StyleFeeder is definitely not finished. I still look at it and wince at certain things, but I have these things written down and we’ll fix, tweak, twist, hack and push things into shape to make this effort better and better.

Invite all your friends and enjoy it! And please let me know what you think. Send me email, post comments on the blog or pick up the phone and call me if you have to!

The Michealangelo Code [sic]

You see, this is why I love Ubersite. I know of no other site on the web where I can read stuff like this:

The drive through central Paris was uneventful, taking him past the Arc De Triomphe, Eiffel Tower and Champs Elysees, Chamonix ski resort and the Nice coastline. This was fairly redundant, as the Big European Cultural Icon was in fact next door to his hotel, but it’d make a great montage when the movie came out.

The rest is just as funny.

About FEMA

I saw this on the Daily Show and got a good laugh out of it, so I wanted to make sure that this little gem of a graphic was preserved for future reference before FEMA wakes up and removes it from their website.

Notice how FEMA’s six stage process for dealing with disaster actually leads to… disaster!

The graphic is still on the FEMA site right now.

What Not To Wear: Brooks Brothers Trousers With Little Pictures of Whales

I recently walked past a Brooks Brothers store and started laughing at the site of these pants. What kind of a guy buys clothes like this? These are fine on a 2 year old boy dressed up for a Sunday dinner, but for grown men? No.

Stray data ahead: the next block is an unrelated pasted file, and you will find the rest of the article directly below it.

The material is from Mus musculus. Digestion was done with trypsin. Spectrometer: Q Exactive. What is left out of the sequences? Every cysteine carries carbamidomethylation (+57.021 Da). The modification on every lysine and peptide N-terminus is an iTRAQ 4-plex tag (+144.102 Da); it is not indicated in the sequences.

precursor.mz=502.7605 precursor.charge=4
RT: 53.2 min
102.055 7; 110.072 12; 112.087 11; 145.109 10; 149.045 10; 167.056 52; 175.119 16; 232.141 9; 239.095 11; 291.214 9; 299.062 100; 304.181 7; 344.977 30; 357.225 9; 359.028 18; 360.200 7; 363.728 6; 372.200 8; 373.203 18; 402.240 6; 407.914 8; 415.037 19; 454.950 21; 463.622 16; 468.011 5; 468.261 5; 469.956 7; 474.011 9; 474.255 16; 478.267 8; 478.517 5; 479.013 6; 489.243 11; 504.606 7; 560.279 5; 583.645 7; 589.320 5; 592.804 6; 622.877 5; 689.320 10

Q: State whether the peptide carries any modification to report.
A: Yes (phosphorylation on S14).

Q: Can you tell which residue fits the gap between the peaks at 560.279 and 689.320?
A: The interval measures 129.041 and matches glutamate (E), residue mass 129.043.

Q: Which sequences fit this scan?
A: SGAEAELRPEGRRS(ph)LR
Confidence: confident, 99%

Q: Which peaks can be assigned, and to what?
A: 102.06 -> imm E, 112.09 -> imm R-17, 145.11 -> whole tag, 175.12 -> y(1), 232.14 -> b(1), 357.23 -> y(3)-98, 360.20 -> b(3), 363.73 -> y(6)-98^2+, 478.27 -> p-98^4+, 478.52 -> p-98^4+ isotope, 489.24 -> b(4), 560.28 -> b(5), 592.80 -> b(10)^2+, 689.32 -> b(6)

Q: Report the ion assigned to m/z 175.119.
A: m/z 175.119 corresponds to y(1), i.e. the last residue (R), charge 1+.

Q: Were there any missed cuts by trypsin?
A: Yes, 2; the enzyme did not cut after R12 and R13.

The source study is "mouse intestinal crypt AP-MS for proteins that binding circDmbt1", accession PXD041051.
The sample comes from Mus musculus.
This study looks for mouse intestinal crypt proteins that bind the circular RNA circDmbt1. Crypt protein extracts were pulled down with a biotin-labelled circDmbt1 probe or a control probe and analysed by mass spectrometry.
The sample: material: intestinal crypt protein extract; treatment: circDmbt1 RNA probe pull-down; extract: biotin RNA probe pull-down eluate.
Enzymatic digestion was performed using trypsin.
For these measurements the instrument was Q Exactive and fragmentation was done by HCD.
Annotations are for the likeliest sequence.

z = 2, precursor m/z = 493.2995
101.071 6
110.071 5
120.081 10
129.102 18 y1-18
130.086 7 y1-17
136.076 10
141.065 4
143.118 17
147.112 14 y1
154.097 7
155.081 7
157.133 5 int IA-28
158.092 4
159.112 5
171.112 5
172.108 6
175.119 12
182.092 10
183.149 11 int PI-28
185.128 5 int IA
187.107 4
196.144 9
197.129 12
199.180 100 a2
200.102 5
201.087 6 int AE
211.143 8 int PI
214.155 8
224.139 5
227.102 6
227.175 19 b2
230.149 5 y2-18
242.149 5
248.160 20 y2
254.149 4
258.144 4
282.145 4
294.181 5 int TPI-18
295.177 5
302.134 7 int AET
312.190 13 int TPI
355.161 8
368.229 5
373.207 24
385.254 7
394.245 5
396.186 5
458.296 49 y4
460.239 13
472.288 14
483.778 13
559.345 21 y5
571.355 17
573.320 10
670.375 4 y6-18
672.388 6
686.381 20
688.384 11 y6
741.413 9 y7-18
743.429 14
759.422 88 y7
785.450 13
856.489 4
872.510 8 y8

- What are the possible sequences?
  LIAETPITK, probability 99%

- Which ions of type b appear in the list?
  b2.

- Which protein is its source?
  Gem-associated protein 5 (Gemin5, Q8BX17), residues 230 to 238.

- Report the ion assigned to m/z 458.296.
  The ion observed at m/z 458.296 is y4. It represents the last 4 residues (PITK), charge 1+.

“I don’t care about the rest of the world… I like little whales printed on my trousers!”

Brooks Brothers’ designers must be living in some strange families if they think their garments are appealing. The colors, cuts and visible distaste for modernity in these clothes is… well, it’s shocking. However, it does help to explain the market for cars like the Buick Le Sabre. The comment element between these Brooks Brothers… um, clothes… (but I’m using the term loosely) and the Buick is some kind of twisted banality that we haven’t seen since the 1950s and possibly also in the mid-1980s.

“Gee, these patchwork trousers will look great with my black dress shoes.”

Design like this is not healthy. It’s not clever, smart or cute. It’s exactly immature and represents an aversion to change that screams “NO!” in the face of human progress. Ah, but what about the nostalgic emotions that these garments evoke, you ask? To which I respond: Seriously? Making ugly clothes and dressing them up in nostalgic marketing doesn’t change the fact that they’re butt-ugly. Besides, when did you ever see anybody in history wearing clothes as ill-conceived as these? That’s right, never.

“Look at all the lovely pastels on that shirt!”

Brooks Brothers: go back to sleep. Stick with the tan khakis and blue blazers and just please for the love of all that is beautiful in this world, stop making anything else.